Australia’s Worst Mass Murder – The Wreck of the Emma
by Kevin Moran
ISBN 978-085905-557-4, (New, 2013, A4, 47pp, illustrated, 160grams.
$22.00* + POST
In 1867 the Emma carrying forty two passengers and crew was lost. Her fate was not known until ten years later when an Aboriginal crew member on the Jessie informed Captain W Tuckey the following, which was reported in The Inquirer newspaper on 19 January 1876 : -
“A Long time ago (about 10 years he described) a ship was wrecked near North West Cape; the passengers landed at night, in the boats and as they had no means of defending themselves, the natives had no difficulty in making them prisoners. There were a large number of persons, among them were some females. The natives were not ‘sulky’ with them, but nevertheless they killed and ate all of them, the narrator partaking of some of the flesh.”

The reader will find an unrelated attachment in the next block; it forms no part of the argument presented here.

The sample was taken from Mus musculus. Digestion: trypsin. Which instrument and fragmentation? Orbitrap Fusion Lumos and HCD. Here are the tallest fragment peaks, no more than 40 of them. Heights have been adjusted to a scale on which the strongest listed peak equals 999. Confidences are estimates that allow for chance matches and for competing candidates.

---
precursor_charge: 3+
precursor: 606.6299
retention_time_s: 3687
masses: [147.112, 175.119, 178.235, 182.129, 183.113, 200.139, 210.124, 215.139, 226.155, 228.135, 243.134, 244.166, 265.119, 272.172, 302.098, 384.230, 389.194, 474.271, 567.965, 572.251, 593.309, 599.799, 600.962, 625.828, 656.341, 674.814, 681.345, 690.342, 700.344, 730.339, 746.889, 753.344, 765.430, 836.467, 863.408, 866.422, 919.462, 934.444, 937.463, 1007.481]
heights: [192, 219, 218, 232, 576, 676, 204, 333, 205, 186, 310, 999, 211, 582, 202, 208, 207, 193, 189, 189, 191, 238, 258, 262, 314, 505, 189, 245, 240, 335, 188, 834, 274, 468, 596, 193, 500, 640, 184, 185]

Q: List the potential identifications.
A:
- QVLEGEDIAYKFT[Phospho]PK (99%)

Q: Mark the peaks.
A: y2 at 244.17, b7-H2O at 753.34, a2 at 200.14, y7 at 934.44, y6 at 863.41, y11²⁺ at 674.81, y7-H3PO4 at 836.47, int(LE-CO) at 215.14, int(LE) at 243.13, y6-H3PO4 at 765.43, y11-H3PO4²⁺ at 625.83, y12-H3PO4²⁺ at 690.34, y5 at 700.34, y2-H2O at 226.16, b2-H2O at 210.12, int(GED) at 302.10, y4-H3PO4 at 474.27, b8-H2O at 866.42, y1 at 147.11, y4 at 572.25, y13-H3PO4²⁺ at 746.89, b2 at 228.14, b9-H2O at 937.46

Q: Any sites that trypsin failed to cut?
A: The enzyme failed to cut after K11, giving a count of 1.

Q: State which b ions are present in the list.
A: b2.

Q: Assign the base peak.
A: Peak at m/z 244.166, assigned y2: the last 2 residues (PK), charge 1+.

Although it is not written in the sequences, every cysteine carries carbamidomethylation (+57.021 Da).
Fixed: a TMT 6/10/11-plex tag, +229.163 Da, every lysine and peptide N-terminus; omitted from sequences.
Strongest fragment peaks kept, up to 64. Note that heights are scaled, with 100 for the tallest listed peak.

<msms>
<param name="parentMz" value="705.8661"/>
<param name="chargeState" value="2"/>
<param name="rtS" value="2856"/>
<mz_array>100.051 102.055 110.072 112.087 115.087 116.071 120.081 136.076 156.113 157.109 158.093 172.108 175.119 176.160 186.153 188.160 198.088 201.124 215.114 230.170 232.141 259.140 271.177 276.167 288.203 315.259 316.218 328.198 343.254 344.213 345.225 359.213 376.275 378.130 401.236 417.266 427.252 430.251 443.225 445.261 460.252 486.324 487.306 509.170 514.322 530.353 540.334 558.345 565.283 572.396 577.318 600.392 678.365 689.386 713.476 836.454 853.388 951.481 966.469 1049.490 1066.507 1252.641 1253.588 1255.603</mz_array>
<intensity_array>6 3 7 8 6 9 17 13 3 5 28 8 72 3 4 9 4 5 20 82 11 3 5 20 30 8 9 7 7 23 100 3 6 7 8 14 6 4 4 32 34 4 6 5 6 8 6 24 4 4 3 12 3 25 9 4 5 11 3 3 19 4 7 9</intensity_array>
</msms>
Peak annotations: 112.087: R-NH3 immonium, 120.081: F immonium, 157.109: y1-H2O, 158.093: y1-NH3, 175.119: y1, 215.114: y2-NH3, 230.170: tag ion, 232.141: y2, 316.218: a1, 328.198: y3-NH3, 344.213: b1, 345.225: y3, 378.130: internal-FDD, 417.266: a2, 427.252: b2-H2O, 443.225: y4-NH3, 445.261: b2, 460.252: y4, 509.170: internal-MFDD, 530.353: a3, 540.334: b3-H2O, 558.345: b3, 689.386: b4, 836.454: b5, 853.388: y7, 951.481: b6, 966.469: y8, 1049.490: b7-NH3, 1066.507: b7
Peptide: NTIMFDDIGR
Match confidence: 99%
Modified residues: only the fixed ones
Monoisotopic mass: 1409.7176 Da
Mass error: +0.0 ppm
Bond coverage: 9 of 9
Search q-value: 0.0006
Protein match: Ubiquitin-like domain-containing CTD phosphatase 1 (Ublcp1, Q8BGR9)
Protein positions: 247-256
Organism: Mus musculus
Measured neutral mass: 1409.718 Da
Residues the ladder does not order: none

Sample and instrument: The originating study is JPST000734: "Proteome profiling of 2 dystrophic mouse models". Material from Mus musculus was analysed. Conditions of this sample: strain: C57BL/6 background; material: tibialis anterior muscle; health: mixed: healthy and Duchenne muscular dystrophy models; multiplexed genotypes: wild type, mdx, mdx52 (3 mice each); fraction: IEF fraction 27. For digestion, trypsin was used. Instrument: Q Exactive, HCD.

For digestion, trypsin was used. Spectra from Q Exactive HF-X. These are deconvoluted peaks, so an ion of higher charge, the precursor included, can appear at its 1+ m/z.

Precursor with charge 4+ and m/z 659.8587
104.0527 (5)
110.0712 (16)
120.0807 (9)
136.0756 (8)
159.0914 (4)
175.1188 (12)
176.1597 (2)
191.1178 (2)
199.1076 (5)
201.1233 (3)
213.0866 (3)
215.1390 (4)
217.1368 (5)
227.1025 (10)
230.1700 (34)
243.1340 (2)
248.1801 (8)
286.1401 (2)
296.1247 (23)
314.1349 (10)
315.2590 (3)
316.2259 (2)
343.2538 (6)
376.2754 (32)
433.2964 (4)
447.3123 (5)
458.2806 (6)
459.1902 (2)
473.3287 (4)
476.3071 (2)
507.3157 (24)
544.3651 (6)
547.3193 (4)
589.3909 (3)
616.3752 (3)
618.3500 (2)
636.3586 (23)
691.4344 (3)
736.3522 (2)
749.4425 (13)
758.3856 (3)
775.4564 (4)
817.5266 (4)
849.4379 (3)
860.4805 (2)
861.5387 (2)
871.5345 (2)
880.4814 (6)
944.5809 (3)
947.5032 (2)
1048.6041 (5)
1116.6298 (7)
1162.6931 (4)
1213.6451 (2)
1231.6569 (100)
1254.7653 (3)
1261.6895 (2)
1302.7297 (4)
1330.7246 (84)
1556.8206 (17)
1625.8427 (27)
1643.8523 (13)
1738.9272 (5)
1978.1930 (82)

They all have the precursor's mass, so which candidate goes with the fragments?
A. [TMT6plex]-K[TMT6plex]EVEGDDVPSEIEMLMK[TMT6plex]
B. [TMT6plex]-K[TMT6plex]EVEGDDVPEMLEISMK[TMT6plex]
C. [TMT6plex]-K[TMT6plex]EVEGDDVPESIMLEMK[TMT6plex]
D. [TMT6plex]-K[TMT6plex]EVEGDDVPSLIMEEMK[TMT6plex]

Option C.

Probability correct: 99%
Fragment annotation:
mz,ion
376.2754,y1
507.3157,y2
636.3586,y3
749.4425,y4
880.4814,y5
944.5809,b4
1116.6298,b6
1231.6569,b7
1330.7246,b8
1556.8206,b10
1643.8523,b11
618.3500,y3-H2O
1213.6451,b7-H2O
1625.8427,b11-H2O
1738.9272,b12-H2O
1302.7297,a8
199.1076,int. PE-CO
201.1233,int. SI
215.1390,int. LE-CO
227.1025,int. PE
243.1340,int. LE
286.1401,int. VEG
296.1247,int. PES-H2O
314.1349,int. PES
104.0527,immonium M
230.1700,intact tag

No actions were then taken until 1994 when the question of what happened to the Emma, her passengers and her crew was asked by West Australian historian John Nairn. He received no support; as the fear in the truth of the story told by Mr Tuckey’s crew member.
The West Australian reported 16 February 2010 skeletons had been unearthed at a site at Quobba 70 kilometres north of Carnarvon. The one skull shown was of a Homo-sapiens configuration, rather than the Homo-erectus prevalent in the Carnarvon District Aborigines, although both skull types exist there.
The author Kevin Moran considered that while they may be Aboriginal, they may also be the remains of the crew and passengers of the Emma and so requested if a DNA test could be carried out on some samples from the burial site to ascertain if this was so.